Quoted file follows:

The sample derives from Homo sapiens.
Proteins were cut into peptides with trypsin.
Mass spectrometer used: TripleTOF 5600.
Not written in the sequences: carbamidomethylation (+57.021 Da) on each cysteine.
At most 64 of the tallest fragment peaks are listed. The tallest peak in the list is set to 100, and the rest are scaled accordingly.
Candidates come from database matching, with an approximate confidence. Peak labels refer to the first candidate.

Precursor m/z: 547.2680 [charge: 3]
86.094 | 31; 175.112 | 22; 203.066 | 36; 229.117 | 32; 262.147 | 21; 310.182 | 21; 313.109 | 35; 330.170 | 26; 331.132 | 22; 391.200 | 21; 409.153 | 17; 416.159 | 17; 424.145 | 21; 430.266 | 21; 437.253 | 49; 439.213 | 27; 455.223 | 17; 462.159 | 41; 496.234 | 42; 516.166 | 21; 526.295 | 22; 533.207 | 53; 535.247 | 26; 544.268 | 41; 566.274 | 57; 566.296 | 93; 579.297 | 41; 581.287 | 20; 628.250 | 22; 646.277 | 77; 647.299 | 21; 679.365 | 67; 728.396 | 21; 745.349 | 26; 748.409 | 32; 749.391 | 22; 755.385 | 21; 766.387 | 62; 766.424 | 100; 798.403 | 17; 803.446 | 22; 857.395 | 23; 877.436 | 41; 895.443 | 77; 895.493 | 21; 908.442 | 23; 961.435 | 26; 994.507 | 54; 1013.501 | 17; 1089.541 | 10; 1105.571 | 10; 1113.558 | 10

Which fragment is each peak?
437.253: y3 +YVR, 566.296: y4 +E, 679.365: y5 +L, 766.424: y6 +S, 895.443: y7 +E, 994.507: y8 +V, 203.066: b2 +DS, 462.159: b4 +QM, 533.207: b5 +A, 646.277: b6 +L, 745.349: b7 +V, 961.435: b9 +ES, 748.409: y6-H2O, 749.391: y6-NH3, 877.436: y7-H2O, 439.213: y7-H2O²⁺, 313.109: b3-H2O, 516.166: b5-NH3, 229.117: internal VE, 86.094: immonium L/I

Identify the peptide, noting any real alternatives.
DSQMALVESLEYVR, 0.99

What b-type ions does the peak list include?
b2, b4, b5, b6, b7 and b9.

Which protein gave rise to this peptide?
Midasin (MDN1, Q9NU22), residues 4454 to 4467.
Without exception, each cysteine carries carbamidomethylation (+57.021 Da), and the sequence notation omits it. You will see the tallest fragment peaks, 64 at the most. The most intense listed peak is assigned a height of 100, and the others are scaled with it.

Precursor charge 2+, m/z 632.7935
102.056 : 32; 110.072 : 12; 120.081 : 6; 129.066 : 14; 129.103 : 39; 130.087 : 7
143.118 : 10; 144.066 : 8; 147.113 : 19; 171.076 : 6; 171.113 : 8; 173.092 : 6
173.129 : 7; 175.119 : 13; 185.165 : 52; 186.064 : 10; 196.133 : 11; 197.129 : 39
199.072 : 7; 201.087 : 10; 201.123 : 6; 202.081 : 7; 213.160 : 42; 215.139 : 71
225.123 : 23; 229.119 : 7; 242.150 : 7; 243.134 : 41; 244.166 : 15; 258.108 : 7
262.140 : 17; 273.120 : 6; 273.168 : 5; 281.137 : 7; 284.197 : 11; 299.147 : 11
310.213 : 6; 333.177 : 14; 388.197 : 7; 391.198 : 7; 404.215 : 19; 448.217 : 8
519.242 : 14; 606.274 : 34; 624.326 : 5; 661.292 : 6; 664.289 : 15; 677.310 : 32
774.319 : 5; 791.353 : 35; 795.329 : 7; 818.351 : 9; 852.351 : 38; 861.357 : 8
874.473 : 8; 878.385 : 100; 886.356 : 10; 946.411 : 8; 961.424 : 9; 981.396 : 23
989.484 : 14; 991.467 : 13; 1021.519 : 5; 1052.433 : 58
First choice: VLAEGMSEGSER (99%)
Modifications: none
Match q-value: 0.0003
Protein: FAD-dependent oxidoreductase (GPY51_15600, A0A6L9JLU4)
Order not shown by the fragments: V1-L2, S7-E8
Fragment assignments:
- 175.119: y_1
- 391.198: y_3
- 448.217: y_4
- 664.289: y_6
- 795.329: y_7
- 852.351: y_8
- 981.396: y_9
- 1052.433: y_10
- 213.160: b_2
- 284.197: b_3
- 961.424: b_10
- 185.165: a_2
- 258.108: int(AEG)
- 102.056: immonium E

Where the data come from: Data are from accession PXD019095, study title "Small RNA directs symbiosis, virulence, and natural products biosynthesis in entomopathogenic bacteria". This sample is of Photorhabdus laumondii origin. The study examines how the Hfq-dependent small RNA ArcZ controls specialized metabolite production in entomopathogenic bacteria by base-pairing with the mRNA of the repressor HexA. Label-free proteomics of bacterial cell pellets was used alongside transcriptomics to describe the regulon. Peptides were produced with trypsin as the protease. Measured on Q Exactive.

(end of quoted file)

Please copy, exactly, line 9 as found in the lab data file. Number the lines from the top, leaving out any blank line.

Which fragment is each peak?